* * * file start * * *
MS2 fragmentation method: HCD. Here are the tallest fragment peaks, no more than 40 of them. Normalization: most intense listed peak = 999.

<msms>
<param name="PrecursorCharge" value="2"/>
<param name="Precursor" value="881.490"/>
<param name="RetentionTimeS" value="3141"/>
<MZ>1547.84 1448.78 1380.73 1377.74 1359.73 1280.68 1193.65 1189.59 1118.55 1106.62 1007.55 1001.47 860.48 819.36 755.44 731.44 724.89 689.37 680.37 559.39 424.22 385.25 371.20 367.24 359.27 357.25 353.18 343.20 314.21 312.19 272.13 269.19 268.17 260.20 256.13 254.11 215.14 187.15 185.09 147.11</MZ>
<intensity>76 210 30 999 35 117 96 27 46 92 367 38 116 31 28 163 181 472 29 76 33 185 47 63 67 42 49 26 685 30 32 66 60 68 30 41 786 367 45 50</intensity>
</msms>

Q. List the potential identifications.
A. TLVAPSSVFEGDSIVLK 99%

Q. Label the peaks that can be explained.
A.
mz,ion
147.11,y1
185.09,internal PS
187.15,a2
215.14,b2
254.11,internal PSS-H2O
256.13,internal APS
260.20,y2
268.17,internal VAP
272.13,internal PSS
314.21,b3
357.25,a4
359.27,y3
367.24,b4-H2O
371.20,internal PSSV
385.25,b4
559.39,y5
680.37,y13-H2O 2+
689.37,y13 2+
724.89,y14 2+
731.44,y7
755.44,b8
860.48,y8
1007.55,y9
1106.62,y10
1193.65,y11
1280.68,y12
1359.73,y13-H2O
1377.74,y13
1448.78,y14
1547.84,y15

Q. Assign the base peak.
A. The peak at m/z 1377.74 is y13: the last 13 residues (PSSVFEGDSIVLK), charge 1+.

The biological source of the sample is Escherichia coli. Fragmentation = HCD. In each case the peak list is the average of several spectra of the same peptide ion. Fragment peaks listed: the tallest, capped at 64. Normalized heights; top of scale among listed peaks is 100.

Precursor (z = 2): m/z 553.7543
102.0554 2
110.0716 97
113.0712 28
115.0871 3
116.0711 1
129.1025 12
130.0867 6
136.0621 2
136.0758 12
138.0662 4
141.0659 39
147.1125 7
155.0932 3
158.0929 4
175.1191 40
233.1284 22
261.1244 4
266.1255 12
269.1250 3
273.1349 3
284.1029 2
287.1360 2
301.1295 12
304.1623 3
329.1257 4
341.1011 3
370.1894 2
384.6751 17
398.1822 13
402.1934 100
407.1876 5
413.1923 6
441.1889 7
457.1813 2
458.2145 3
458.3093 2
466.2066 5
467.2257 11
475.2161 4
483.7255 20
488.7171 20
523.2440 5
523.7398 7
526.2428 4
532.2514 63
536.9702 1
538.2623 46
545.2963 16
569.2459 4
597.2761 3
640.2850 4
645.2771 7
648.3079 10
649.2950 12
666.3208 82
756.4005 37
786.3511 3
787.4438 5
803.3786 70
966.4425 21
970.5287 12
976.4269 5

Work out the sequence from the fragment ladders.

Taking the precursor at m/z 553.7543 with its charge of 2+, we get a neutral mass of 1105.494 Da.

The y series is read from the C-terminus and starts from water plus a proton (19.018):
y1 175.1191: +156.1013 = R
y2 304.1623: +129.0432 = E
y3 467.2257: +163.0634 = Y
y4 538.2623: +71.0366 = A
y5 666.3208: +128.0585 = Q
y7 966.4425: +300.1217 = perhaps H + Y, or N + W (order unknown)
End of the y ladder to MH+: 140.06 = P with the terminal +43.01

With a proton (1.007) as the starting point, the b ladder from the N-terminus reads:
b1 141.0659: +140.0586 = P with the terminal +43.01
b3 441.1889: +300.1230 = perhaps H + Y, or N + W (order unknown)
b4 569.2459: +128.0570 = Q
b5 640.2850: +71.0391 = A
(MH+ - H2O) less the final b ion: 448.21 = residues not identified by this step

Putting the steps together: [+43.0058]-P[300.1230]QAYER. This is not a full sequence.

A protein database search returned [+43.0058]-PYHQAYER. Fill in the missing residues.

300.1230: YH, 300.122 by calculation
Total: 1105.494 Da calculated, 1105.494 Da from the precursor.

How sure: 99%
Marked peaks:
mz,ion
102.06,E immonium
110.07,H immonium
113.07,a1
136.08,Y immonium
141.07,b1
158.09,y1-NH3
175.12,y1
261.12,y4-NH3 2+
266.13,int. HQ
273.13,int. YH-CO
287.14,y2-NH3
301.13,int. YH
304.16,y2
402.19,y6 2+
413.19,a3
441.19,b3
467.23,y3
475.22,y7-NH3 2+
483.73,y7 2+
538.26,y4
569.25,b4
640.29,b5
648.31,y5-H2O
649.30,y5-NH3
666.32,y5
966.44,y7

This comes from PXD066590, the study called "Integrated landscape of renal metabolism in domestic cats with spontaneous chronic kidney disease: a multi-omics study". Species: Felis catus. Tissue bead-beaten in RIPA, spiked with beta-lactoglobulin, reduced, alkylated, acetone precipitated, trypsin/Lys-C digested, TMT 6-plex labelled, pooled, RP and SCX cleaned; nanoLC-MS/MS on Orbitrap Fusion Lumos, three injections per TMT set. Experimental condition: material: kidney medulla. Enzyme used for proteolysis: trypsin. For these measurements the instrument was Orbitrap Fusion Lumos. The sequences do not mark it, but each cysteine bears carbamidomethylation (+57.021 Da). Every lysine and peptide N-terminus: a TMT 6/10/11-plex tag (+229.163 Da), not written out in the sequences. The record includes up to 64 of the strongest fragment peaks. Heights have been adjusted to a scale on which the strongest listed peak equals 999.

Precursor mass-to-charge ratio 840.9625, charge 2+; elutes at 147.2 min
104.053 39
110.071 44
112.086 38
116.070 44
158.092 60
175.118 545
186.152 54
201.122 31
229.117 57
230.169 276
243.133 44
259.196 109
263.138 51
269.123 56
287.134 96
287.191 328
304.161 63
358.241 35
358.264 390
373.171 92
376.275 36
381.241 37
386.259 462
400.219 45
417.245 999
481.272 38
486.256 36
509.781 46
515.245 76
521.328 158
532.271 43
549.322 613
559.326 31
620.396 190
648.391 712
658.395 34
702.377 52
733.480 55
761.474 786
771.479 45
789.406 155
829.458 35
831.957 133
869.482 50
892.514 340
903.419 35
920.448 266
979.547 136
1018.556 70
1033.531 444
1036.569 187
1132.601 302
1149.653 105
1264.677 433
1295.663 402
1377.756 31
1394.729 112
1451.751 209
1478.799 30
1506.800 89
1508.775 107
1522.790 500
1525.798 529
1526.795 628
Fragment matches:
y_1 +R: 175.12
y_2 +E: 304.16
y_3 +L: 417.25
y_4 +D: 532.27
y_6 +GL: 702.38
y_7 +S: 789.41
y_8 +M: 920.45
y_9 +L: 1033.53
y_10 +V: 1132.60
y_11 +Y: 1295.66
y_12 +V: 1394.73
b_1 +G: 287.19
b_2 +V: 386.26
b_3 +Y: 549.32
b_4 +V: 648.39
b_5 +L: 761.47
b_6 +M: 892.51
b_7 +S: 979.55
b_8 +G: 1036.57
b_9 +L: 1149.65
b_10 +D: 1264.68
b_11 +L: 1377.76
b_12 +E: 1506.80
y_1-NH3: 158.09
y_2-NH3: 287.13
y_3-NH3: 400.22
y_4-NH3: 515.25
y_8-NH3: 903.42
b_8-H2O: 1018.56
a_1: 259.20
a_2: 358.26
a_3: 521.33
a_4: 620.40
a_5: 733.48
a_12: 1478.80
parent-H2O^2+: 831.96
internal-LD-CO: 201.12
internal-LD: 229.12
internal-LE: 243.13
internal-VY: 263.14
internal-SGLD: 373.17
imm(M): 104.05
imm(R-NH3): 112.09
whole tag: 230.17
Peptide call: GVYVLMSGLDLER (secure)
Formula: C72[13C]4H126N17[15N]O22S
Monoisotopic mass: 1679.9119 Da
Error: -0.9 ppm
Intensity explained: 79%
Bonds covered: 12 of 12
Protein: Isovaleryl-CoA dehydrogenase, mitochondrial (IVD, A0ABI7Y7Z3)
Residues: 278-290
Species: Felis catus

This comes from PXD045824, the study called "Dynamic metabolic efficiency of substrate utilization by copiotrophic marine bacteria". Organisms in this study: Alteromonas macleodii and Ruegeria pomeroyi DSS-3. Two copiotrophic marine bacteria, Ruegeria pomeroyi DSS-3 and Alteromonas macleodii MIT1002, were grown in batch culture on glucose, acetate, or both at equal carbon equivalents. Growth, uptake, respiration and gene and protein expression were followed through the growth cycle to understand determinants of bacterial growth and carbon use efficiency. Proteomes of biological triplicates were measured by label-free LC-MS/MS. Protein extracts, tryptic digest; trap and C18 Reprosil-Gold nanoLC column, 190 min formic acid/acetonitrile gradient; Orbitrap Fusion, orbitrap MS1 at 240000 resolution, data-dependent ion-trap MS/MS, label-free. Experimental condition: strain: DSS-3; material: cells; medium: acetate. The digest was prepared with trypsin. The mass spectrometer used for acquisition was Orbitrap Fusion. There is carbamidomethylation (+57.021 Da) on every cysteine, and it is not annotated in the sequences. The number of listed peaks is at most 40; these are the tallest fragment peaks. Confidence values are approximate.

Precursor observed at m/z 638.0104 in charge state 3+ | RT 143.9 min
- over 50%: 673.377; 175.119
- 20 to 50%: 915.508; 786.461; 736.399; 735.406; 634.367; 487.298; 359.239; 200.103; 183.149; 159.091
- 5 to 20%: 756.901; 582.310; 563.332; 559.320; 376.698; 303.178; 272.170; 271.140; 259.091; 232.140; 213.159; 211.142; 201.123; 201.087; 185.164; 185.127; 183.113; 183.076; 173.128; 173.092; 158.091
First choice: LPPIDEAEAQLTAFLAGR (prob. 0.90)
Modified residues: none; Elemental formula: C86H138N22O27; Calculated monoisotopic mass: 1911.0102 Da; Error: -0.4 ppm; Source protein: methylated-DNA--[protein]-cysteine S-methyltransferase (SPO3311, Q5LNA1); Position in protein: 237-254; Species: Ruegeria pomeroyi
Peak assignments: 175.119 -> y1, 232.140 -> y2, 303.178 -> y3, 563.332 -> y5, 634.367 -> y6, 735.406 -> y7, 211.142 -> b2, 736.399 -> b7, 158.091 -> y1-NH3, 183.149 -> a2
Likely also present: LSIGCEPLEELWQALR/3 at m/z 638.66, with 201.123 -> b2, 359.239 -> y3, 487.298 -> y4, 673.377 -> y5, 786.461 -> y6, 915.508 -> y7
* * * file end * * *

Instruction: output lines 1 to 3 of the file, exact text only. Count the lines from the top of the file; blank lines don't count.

MS2 fragmentation method: HCD. Here are the tallest fragment peaks, no more than 40 of them. Normalization: most intense listed peak = 999.

<msms>
<param name="PrecursorCharge" value="2"/>